Researchers said a key ingredient in these vegetables – isothiocyanates – are lost during cooking and isothiocyanates are believed to help protect against cancer.

Cruciferous vegetables include broccoli, cabbage, cauliflower, kale, bok choy and Brussels sprouts.

Eating plenty of whole grains, fruit, vegetables, nuts and legumes, may also play a positive role in helping to reduce the risk of diabetes.

A US study over 20 years, found people who have a high intake of plant foods and lower amounts of animal foods, had a 34 per cent lower risk of developing type 2 diabetes.

Research is also showing that a diet high in antioxidants can help protect joints against the inflammation of osteoarthritis.

Vitamins A, C and E are effective antioxidants with vitamin A found in carrots and kale, vitamin C in abundance in citrus fruits, red and green peppers and berries, and raw nuts and seeds containing vitamin E.

So each day when you aim to eat the recommended five serves of vegetables and two serves of fruit, try and make sure that some of them are eaten in their purest form, says Dr Conner.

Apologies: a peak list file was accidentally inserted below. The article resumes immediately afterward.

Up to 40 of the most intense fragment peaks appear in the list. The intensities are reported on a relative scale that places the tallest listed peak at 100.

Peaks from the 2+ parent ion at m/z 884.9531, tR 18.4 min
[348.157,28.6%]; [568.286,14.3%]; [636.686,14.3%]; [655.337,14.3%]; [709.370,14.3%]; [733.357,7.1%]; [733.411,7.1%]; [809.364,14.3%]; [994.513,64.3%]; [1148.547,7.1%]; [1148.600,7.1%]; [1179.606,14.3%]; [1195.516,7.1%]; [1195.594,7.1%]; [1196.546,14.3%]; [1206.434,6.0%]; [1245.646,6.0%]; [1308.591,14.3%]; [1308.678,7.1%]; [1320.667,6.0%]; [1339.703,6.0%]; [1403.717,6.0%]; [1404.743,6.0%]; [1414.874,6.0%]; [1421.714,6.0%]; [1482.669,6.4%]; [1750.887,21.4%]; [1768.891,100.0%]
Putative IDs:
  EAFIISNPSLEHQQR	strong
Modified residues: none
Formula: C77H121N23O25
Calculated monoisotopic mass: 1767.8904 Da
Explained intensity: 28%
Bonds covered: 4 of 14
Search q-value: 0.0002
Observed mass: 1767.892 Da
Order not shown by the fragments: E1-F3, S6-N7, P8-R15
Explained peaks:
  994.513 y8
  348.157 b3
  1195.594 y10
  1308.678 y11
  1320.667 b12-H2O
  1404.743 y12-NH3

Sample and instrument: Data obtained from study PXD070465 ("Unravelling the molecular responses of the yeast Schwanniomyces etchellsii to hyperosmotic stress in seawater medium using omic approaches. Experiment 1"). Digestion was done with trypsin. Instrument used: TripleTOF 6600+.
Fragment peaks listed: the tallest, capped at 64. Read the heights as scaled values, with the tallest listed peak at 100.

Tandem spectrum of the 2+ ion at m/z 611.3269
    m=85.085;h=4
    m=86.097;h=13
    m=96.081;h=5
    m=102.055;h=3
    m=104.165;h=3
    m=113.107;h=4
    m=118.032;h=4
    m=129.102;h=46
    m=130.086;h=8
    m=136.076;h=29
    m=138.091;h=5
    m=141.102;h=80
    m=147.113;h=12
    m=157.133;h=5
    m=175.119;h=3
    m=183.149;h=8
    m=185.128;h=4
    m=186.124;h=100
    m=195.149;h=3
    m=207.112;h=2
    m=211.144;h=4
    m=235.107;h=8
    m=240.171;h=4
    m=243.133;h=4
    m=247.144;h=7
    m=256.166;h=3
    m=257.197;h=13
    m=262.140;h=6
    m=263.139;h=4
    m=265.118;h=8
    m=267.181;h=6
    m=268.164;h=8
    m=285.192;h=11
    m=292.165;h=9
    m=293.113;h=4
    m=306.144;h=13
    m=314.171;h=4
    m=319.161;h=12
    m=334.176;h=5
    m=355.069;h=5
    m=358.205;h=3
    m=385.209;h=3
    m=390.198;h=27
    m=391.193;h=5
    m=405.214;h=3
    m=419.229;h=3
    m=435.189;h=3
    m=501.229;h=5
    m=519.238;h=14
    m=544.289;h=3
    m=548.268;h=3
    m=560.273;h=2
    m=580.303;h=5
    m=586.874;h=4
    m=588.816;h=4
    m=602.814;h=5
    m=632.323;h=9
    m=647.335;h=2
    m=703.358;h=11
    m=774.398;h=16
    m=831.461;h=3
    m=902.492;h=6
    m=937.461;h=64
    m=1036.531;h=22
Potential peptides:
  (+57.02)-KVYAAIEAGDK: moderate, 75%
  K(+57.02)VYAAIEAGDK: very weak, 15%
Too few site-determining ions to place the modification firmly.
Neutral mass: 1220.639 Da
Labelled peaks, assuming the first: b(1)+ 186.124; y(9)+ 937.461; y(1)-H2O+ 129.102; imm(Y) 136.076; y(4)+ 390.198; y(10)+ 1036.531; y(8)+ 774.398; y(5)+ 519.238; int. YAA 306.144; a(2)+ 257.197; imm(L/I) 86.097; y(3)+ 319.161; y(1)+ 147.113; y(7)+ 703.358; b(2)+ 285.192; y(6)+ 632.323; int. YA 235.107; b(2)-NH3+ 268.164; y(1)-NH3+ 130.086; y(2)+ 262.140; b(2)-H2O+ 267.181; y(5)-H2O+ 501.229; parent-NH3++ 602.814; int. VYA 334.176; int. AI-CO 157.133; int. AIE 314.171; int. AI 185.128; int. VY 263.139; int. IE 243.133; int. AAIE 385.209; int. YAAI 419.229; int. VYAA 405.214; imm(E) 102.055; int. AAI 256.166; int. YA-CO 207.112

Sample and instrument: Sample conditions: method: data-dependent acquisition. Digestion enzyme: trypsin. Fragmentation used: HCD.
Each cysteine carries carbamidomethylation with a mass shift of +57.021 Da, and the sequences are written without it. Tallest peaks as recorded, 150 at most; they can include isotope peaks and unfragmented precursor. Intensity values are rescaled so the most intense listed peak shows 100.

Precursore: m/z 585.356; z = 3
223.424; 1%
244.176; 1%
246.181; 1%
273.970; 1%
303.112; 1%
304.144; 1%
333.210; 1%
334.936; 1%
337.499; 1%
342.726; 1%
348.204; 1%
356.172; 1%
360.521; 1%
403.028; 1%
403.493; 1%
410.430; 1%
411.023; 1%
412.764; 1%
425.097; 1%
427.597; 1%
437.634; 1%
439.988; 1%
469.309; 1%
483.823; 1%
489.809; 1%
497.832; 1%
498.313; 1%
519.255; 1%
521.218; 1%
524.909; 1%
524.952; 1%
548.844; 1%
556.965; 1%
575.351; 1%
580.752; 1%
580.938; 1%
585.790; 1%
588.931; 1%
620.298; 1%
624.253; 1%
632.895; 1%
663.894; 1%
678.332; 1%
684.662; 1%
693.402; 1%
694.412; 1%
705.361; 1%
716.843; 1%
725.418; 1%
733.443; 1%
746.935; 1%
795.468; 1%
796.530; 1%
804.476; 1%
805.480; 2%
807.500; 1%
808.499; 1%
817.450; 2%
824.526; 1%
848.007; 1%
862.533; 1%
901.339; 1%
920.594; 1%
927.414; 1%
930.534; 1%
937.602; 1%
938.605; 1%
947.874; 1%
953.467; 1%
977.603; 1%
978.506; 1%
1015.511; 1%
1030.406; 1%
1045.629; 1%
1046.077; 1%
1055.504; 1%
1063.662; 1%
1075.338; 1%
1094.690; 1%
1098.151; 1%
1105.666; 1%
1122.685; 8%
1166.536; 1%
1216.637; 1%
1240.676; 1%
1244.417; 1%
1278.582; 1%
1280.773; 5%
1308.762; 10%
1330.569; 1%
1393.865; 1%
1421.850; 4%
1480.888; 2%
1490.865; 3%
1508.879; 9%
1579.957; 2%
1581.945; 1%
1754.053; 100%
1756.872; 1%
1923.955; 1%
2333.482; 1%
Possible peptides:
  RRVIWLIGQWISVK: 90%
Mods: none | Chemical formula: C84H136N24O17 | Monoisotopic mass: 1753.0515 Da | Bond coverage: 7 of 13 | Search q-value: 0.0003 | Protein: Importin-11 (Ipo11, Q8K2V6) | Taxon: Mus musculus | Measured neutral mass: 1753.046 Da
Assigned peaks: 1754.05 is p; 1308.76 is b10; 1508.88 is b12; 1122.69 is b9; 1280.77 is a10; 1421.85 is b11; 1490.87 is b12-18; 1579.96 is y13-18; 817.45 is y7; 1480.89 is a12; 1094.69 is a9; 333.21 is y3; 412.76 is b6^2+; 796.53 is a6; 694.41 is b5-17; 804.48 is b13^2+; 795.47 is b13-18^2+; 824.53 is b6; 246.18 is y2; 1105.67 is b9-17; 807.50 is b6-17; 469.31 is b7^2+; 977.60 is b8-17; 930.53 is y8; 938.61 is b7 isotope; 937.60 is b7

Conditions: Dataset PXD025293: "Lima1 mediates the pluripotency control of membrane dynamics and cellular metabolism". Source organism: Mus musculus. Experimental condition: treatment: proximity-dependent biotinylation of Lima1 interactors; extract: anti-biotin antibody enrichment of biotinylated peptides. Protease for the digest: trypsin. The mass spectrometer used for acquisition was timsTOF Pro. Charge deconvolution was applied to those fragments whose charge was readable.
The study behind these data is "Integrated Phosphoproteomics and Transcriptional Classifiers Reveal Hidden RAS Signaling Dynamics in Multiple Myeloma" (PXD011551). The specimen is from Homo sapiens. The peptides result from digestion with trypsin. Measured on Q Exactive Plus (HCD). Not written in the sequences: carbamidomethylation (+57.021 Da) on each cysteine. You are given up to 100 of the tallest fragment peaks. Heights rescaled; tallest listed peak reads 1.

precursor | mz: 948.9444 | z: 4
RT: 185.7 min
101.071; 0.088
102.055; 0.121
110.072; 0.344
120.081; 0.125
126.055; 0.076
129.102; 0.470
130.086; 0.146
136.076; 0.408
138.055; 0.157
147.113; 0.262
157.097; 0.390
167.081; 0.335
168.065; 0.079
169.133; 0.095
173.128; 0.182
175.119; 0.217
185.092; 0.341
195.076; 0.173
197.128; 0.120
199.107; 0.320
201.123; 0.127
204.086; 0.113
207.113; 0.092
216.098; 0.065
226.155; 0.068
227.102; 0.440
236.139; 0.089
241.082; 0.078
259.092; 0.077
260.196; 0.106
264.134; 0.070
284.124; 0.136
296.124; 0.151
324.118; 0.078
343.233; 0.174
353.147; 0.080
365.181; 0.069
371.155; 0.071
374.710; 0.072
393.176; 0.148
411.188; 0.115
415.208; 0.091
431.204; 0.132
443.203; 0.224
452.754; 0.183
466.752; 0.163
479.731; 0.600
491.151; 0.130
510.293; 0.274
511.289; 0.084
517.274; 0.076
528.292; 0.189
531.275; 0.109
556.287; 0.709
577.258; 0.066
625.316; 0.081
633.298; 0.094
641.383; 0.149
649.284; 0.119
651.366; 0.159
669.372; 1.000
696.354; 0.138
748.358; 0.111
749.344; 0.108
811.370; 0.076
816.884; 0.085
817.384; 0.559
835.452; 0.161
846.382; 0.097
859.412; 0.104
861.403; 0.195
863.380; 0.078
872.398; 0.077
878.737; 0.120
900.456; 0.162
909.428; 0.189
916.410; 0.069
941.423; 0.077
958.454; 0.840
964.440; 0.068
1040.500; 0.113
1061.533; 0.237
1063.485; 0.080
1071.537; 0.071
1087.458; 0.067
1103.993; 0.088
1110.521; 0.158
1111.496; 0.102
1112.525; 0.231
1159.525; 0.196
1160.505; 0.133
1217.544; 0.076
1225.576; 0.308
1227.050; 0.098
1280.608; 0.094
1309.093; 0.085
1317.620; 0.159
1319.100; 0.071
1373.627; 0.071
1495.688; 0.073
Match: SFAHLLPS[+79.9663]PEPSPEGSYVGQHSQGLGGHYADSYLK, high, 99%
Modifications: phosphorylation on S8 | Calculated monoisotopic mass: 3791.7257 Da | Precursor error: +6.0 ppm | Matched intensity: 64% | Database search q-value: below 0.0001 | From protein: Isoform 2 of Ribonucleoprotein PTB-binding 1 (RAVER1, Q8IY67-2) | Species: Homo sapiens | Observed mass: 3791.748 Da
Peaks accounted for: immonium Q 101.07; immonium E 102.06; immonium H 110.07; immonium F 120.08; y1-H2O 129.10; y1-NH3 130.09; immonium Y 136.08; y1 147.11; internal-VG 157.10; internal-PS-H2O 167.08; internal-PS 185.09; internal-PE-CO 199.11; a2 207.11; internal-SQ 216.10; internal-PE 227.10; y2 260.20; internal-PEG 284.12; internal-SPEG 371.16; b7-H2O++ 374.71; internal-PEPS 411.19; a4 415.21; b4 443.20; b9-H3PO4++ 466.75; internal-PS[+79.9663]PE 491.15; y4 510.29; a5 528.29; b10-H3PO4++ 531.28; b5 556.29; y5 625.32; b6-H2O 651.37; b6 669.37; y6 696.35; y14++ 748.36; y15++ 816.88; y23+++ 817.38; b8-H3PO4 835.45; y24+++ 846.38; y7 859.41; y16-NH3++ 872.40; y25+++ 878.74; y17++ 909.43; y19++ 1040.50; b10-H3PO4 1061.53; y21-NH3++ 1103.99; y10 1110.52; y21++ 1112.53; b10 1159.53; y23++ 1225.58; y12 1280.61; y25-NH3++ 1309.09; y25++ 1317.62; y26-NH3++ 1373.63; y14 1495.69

“You have to be mindful to fit in the recommended number of serves each day and even more mindful for them to be mostly raw,” she says.

“But make a start by having a salad for lunch or with your dinner and choosing a banana, apple or carrot as snacks during the day.”

10 of the best foods to eat raw


Rich in vitamin C, beta carotene, fibre, vitamin K, potassium and antioxidants.


High in fibre, potassium, vitamin B6, vitamin C and magnesium.


High in fibre, vitamin C, potassium, vitamin K and vitamin B6

Dark leafy greens

Contain fibre, folate, vitamins C and K, iron and calcium.


Contains vitamins A and C, copper, fibre, potassium and vitamin B1.


High in fibre, manganese, potassium, vitamin B1, copper, iron and vitamin C.


Oranges, tangerines and mandarins – best known for vitamin C, carbohydrates, potassium, folate, calcium, thiamin, niacin and vitamin B6.


Contain fibre, vitamin C, folate and potassium.


Rich in potassium, fibre, vitamin C and smaller amounts of vitamin K and C, magnesium, potassium, manganese and vitamin A.


Contains vitamin E, copper, vitamin K, choline, magnesium, phosphorus and vitamin C.